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Online Backups of Local Machine
Recommendations for laptop back up?
Gshaughn

5+ Year Member



 
Msg#: 3541107 posted 4:44 pm on Jan 5, 2008 (gmt 0)

I am hoping for some suggestions on online backup solutions.

I have tried an external hard drive and it just isn't practical for me because...
-I travel so I can't have it plugged in all the time
-When at the office it is on site sitting right next to my laptop. I would like to backup to a different physical location

I have looked at several online options. Ideally I'd like to be able to back up....
-All files/documents
-Settings
-Emails (OutLook) *This is a big one*
-Program files /.exe's / System files (this seems like the show stopper, I think I can live without it)
-I would like to be able to restore/download all the files/folders onto a new laptop should something happen

I'd appreciate any suggestions. I was looking at carbonite among others.

Thanks,
Greg

 

lammert

WebmasterWorld Senior Member lammert us a WebmasterWorld Top Contributor of All Time 5+ Year Member



 
Msg#: 3541107 posted 7:01 pm on Jan 5, 2008 (gmt 0)

I have looked at a number of ready-to-go solutions in the market, but at the end I decided not to do it. Most important reason for me was that most solutions don't offer any encryption. Most of them use an encrypted connection over the internet to the remote storage location, but they don't store the data in encrypted form. I didn't want to leave my personal information on a remote computer without me knowing who has access rights to it.

There are some encrypted services, but you have to pay them by the megabyte which can become quite an amount of money if you want to backup a full harddisk.

My solution at the moment is a shareware program I found (please don't sticky me about the name, there are more of these programs with several features which might fit your needs, please search for yourself) that is capable of setting up an SSH connection to one of my dedicated servers and backup local data over an SFTP connection to my remote server. Before copying, the data is encrypted and optionally compressed to ZIP format. When copying the data back, the encryption reverses.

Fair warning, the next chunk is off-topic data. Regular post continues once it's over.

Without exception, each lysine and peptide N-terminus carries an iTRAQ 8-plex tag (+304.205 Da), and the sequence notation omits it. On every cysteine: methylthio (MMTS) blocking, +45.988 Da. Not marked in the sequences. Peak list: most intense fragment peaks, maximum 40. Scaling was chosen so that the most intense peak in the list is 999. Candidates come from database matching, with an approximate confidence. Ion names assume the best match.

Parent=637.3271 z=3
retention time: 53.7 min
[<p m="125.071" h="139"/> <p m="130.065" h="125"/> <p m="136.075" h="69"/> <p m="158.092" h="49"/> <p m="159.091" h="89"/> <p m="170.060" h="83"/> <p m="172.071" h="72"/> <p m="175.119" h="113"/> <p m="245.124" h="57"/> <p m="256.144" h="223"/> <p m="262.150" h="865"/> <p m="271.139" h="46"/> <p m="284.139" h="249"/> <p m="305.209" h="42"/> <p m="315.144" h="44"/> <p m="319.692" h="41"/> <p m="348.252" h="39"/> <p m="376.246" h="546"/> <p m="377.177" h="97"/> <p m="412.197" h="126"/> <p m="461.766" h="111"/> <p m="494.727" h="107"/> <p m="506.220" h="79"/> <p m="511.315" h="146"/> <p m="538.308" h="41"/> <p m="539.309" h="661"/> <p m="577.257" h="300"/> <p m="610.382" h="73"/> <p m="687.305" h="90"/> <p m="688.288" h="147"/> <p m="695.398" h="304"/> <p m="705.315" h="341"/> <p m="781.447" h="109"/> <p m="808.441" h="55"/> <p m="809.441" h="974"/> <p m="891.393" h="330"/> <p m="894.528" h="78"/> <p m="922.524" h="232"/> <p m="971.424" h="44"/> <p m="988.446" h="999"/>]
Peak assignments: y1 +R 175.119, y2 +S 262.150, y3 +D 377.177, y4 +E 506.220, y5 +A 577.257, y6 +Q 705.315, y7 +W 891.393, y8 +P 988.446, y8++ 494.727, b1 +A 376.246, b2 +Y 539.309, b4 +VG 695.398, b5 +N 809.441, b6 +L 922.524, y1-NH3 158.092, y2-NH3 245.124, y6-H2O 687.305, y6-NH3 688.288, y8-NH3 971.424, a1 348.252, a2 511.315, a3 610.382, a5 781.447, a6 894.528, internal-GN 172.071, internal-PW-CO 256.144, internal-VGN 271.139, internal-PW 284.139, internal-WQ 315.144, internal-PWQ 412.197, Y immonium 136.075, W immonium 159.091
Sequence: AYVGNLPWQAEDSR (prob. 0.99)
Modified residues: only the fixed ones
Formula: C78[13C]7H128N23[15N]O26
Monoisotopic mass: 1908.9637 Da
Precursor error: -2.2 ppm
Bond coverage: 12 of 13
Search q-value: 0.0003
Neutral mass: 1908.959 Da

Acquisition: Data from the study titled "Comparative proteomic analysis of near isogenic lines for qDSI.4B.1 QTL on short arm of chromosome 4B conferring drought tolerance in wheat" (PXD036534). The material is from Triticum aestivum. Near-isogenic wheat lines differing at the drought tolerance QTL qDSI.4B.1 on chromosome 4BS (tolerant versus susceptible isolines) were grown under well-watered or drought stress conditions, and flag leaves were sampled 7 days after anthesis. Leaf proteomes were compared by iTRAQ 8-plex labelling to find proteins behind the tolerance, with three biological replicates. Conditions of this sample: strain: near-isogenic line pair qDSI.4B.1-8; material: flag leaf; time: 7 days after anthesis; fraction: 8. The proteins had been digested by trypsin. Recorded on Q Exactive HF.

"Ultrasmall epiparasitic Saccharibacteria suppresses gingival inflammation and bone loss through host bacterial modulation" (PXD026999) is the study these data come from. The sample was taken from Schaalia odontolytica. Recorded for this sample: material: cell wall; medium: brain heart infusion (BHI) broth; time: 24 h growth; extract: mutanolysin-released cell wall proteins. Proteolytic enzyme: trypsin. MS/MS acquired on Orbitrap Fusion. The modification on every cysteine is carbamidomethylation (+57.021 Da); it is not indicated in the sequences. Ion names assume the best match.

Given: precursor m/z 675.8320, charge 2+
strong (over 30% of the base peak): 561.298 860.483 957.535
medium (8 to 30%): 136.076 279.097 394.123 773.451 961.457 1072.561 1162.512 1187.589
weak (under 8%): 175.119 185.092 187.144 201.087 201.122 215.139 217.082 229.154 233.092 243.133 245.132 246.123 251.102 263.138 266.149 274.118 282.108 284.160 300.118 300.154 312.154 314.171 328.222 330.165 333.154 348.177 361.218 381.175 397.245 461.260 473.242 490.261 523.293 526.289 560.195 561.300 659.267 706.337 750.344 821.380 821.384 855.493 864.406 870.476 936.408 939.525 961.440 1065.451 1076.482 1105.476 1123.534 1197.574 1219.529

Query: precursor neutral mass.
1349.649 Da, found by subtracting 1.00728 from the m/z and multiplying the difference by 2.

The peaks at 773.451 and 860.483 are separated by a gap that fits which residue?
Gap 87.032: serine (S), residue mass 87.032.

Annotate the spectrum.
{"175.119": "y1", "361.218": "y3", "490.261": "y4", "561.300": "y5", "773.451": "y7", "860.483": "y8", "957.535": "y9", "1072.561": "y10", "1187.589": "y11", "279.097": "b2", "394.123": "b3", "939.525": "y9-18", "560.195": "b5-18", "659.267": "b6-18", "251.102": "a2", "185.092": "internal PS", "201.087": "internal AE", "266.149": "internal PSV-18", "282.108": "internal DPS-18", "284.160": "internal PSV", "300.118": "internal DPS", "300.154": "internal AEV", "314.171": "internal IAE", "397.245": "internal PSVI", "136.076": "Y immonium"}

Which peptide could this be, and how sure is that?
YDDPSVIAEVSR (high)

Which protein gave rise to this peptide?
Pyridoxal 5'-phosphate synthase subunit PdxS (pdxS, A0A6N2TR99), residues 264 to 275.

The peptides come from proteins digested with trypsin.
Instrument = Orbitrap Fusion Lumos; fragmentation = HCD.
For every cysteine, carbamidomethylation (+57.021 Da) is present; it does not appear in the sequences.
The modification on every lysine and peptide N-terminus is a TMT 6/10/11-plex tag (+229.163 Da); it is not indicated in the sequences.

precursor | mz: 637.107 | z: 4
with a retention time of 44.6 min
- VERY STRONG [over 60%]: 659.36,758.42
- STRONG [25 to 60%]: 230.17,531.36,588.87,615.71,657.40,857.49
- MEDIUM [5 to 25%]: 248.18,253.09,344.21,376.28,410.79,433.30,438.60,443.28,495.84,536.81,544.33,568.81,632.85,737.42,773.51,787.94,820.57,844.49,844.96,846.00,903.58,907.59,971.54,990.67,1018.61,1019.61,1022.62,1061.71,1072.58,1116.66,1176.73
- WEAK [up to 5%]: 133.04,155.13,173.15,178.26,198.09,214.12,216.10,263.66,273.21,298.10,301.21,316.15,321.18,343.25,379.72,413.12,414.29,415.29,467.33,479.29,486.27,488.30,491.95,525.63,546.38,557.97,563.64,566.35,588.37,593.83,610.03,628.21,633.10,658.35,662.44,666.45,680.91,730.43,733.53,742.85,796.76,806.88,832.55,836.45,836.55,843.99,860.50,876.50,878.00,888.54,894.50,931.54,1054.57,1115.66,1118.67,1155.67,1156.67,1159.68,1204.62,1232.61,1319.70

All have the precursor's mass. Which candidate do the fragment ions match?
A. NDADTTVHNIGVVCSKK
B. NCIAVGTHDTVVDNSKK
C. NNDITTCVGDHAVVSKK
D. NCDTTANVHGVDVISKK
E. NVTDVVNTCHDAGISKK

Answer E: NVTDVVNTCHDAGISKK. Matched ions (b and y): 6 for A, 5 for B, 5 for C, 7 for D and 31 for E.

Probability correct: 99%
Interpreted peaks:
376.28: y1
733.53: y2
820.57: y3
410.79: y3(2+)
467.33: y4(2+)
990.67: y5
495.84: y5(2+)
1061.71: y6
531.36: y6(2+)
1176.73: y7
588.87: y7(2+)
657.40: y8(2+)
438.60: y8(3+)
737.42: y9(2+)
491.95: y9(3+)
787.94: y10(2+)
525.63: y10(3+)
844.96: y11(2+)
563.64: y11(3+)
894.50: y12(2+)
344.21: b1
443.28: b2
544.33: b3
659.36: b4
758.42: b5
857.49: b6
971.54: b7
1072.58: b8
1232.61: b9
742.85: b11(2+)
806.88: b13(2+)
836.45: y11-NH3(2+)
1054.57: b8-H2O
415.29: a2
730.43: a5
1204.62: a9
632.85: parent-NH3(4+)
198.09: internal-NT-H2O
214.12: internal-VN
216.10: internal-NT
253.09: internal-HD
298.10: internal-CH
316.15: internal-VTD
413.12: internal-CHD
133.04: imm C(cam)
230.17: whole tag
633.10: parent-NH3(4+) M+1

With this solution the key for encryption is only known on my local computer, so even if people hack into my dedicated server, the hackers will only find a number of encrypted files.

And this solution is cheaper than the ready-to-go solutions also, at least if you happen to have a server with some unused gigabytes in a remote location.

Frank_Rizzo

WebmasterWorld Senior Member 10+ Year Member



 
Msg#: 3541107 posted 10:07 pm on Jan 5, 2008 (gmt 0)

Does have have DVD RW?

Quadrille

WebmasterWorld Senior Member quadrille us a WebmasterWorld Top Contributor of All Time 10+ Year Member



 
Msg#: 3541107 posted 11:52 pm on Jan 5, 2008 (gmt 0)

It all depends on how much stuff you need to backup, how often, and how secure it needs to be.

For most people, a commercial online service would not be ideal for both security and volume reasons. And with the volume you are suggesting, you'd be spending half your life backing up.

The joy of external hard drives is that they are portable - not while functioning, granted. But it doesn't have to stay next to your laptop, does it?

You could even have two external hard drives, one at home, one at work - unless you are proposing to lose data several times a day? ;)

If you dump outlook and use gmail, you'll reduce the backup need instantly, and manage spam better, too.

[edited by: Quadrille at 11:54 pm (utc) on Jan. 5, 2008]

Visit Thailand

WebmasterWorld Senior Member 10+ Year Member



 
Msg#: 3541107 posted 1:41 am on Jan 6, 2008 (gmt 0)

I agree with what has been said about online encryption but also understand the external harddrive dilemna.

One stranger solution might be to leave your external at the office/home wherever for big back ups when you are there and buy a second, smaller and cheaper laptop.

You can then back up to the other laptop while on the road, plus you have the benefit of having a ready working laptop all configured to your preferred settings in case anything goes wrong with the primary.

Sounds strange but can be a useful alternative.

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